Decoding early model numbers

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Home Forums General Discussion & Questions Decoding early model numbers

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  • #41148
    geoffmartin
    BRONZE Member
      • Topics Started 3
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      I’ve recently written the following for a document, but as you can see, there are some gaps… Can anyone here fill those in?

       

      Early models simply used the last two digits of the year in the model number. So, for example, the “Master 38 K”was the 1938 model and the “Master 41 B” was made in 1941.

      Later, a three-digit system was used, however, this can be“de- coded” to indicate the year as follows: The first digit is the ten’s-place in the model year, so the “JET 513 K” was made in the 1950s. The one’s-place of the year can be found by subtracting the first number from the second and third. For example, 13 – 5 = 8, therefore the JET 513 K was made in 1958.

      Letters

      B: Bakelite

      CH:

      G: Gramophone

      K:

      R: Radio

      S:

      #41149
      Dillen
      Moderator
        • Topics Started 3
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        B: I think this was only used for bakelite models that were also available in a wooden cabinet. At present I can only think of Master 41K/41B

        U: Universal (suitable for both DC and AC mains)

        CH: Chartol

        K: I think is for Kabinet (cabinet housed) – usually with built-in speaker. I believe this is a leftover from when many radios were also available as chassis’ only

        S: Used mainly for console models. S could be for Stående (Standing) or solitair

        RG: Radiogramophone (radio/gramophone combination)

        RGS: Standing Radiogramophone

        BRG: Bord-Radiogramophone (tabletop-radiogram)

        P: I think is for Papir-isolation (paper-insulated leads – due to WW2 material shortages)

        Martin

        #41150
        geoffmartin
        BRONZE Member
          • Topics Started 3
          • Total Posts 109

          Martin to the rescue! Mange tak!

          Mvh
          -geoff

          #41151
          matador
          Moderator
            • Paris France
            • Topics Started 47
            • Total Posts 730

            Martin, what is “Chartol”, please?

            #41152
            geoffmartin
            BRONZE Member
              • Topics Started 3
              • Total Posts 109

              Hmmm… my assumption about the “B” designation and your comment made me do a little more digging. We might both be wrong.. For example:

              Here’s the Master 41-B “Klangbund” in Bakelite:

              000114_22_10_kk_front

              But this is a Mini 510-B – definitely not Bakelite…

              000125_22_10_kk_front

              I’ll have to check tomorrow, but I think that one of the “Byggemøbler” components is a  Type Grand Prix 606 B” which is, of course, wood.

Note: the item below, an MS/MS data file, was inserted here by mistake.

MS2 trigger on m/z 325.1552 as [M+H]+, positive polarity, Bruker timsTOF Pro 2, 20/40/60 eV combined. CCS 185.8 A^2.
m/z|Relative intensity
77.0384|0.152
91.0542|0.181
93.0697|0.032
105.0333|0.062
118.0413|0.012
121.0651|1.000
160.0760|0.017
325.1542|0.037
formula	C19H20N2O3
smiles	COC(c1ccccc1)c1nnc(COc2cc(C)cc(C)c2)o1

I’m starting to think that B stands for many things. Too bad I can’t find a “A”, which would make the task simpler… 😀

               

              #41153
              AdamS
              GOLD Member
                • Topics Started 3
                • Total Posts 117

                Looking at the two pictures, ‘B’ could stand for ‘Brown’!

                 

                 

                #41154
                Dillen
                Moderator
                  • Topics Started 3
                  • Total Posts 594

                  In the Master 41 service manual, where the versions B, K , S and RG are covered,
                  the B is mentioned as the model housed in bakelite.
                  Of course there must be another explanation for the 510B etc.

                  S is mentioned as a “konsolskab” (Skab = cupboard or closet), so a console model.

                  “Klangbund” is not really a part of the model name.
                  The Klangbund (“Soundboard”) is a type of passive radiator for low frequencies, working on what B&O described as an “elastic pillow” of air between the speaker cone and the radiator.
                  In fact it is the back plate of the receiver, and it’s a (relatively) airtight cover, that will “play along” with the bass (read: deepest notes) using a wall behind the receiver as reflector.

                  Try listening to it if you get a chance, it actually works.

                  Martin

                  #41155
                  artig
                  BRONZE Member
                    • Topics Started 0
                    • Total Posts 15

                    Martin, what is “Chartol”, please?

                    I’m not Martin, but Chartol (usually spelled Chatol) could be translated as a writing desk, escritoire or secretaire. Usually with lockable compartments and a fold-down or pull-out  writing surface. Often used as a home office before working from home or computers were a ‘thing’.

                    #41156
                    Dillen
                    Moderator
                      • Topics Started 3
                      • Total Posts 594

                      Chatol of course.

                      Martin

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